The Rocky Mountain Division of the Professional Ski Instructors of America and the American Association of Snowboard Instructors (PSIA-AASI-RM) held their annual Fall Training in Summit County and Loveland Ski Area at the end of October 2013.
This year's focus was motor skill development and using Fitts & Posner's three stages of learning. After all, skiing and snowboarding are motor skill sports! PSIA-AASI sometimes gets a bad wrap for introducing a new buzz word or a new acronym. This is due to the fact that they have introduced new terms, acronyms, and buzz words over time. This goes with the territory when people have tremendous experience and creativity in teaching others.
2013 Fall Training for the education staff (examiners and trainers) of PSIA-AASI-RM focused on increasing everyone's understanding of the stages that people go through in order to learn a motor skill. Skiing and snowboarding are motor skill sports and learning a new motor skill or a different movement pattern can be challenging, especially if you have been practicing or performing a certain movement pattern over time. Thus, by using Fitts & Posner's three stages of learning, education staff members can give specific feedback based on where a student is in his or her learning process. In other words, if trainers, instructors, and coaches can recognize where a student is in his or her learning process, they can tailor individual feedback that will help them move into the next stage of learning.
What is Fitts & Posner's three stages of learning? In 1967, these two people studied that people tend to go through three stages of motor skill learning: Cognitive, Associative, and Autonomous. In other words, when we are learning how to do something, we initially have to concentrate and think about what we are doing. This might look like a student in a ski school lesson looking down at his or her skis in order to make sure they are doing a task or movement correctly. The Associative stage sees movements that are more fluid, reliable, and efficient. A student does not have to think about what they are doing or concentrate as hard. For example, a student in a ski lesson might be able to hold a conversation with the instructor while performing the task. The third stage in Fitts & Posner's three stages is the Autonomous stage. Many people equate this stage to a "flow-like" state where students do not need to think about what they are doing. Instead, movements are accurate, consistent, and efficient. According to Gabriele Wulf, little or no cognitive activity is required.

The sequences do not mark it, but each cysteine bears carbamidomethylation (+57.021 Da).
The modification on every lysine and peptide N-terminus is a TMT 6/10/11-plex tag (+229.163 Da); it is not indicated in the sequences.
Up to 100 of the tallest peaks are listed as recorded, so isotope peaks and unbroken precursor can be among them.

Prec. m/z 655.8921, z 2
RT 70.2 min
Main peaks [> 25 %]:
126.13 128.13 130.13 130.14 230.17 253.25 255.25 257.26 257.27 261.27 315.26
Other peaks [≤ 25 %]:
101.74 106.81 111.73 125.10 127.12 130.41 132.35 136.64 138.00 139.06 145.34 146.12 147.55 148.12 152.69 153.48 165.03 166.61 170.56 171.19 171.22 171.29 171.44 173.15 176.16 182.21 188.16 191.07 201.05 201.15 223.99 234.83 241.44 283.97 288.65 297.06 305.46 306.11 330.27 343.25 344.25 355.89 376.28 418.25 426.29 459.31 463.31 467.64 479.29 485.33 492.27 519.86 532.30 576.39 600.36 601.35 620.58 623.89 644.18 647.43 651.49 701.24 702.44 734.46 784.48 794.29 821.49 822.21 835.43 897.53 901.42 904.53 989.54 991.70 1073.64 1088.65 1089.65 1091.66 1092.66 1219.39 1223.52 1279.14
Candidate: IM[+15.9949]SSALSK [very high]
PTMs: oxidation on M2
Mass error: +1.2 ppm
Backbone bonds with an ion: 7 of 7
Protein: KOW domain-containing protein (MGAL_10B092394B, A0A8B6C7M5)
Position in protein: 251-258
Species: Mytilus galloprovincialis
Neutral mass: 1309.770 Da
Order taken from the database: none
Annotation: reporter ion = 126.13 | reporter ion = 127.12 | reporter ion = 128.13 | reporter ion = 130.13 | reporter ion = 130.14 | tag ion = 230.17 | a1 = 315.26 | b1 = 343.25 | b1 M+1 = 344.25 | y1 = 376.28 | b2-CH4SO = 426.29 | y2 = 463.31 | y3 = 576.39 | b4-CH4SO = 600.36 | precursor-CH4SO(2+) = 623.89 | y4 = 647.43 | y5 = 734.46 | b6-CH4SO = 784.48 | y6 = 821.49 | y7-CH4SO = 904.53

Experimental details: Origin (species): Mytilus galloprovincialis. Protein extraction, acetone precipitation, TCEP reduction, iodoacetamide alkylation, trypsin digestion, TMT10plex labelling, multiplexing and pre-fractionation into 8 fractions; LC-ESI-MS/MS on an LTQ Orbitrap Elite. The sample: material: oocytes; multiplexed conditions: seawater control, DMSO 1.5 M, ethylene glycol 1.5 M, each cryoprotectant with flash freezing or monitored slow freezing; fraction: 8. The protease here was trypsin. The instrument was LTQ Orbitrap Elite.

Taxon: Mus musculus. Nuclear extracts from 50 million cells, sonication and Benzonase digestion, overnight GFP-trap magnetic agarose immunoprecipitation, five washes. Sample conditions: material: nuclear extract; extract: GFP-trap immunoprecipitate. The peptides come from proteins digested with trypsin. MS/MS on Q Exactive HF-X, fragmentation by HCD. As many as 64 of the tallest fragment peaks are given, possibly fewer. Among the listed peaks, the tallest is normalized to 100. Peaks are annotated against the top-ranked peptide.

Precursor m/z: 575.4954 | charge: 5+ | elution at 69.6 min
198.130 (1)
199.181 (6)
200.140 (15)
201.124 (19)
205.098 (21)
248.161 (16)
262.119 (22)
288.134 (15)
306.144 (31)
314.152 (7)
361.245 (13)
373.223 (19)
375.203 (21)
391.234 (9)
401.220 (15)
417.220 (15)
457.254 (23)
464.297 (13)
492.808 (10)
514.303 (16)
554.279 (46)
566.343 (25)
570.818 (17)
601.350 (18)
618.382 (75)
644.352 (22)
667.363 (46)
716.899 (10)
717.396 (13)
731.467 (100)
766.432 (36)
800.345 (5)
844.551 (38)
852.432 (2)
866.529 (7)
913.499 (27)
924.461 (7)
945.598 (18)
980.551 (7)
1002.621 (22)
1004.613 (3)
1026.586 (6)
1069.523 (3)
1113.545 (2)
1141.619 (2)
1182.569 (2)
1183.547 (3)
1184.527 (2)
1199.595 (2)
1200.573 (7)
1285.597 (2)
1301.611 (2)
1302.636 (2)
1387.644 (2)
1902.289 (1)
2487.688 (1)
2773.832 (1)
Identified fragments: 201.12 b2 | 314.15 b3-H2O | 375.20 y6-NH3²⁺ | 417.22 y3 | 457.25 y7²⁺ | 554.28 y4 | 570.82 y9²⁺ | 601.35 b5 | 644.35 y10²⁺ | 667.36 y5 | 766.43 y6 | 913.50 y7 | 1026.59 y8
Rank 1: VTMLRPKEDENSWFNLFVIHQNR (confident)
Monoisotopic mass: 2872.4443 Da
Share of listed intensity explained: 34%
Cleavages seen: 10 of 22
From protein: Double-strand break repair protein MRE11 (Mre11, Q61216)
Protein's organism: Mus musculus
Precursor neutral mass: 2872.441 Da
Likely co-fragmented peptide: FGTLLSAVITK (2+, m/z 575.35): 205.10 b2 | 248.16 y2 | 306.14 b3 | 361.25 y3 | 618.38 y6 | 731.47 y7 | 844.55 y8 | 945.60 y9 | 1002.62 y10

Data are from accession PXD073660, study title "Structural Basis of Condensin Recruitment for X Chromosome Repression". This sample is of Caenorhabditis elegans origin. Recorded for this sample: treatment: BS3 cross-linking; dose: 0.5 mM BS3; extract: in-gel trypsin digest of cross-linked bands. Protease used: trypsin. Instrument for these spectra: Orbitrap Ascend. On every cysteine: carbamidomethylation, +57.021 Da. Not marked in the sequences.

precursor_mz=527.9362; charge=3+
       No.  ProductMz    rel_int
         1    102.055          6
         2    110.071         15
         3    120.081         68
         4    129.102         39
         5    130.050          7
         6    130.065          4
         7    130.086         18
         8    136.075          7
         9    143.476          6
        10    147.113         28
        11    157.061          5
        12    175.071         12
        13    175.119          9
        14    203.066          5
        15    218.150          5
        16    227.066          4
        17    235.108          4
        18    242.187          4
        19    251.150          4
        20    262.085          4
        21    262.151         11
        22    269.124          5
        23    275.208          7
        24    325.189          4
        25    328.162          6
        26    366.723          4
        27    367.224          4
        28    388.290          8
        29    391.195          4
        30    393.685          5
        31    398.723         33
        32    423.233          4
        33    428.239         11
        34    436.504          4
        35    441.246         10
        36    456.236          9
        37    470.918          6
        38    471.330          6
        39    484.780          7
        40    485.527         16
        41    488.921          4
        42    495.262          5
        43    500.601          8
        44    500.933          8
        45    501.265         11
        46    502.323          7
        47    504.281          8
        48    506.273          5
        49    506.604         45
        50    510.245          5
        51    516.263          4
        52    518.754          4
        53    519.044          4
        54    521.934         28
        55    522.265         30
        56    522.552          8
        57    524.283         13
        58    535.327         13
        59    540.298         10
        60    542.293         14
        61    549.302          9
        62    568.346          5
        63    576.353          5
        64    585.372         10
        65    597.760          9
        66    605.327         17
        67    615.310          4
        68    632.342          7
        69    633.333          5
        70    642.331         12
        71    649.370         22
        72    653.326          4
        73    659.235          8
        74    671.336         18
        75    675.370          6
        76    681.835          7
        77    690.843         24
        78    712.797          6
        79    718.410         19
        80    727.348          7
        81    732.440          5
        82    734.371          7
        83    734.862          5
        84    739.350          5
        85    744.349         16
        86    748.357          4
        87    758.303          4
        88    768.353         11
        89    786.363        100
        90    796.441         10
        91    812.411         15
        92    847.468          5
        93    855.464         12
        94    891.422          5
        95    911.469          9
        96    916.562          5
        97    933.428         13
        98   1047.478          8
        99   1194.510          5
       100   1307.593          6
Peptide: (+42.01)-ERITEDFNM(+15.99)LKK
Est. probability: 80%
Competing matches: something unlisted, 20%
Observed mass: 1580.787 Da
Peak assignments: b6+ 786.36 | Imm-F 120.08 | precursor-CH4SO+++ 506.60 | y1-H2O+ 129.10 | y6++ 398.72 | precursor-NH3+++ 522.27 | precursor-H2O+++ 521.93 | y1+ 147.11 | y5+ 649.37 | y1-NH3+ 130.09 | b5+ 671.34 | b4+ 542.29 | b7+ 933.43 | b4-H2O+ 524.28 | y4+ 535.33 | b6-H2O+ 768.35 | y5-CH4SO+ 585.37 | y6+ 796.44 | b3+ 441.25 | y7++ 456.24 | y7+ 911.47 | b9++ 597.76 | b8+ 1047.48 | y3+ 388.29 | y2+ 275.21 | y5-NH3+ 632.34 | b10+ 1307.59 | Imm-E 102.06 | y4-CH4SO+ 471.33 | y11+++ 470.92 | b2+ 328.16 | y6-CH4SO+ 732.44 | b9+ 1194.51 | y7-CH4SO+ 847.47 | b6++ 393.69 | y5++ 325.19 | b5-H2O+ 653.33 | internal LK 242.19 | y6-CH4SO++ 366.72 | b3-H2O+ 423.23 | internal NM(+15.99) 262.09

By understanding where a student is in the learning process, instructors and coaches can tailor feedback more appropriately. If someone is concentrating and thinking about the movements he or she is currently making, asking them to think about more things could be detrimental to improvement. Instead, giving them simpler instructions like thinking about one thing to help them perform the task will help them anchor the motor skill they are currently working on learning.
For more information about Fitts & Posner's three stages of learning check out Attention and Motor Skill Learning by Gabriele Wulf.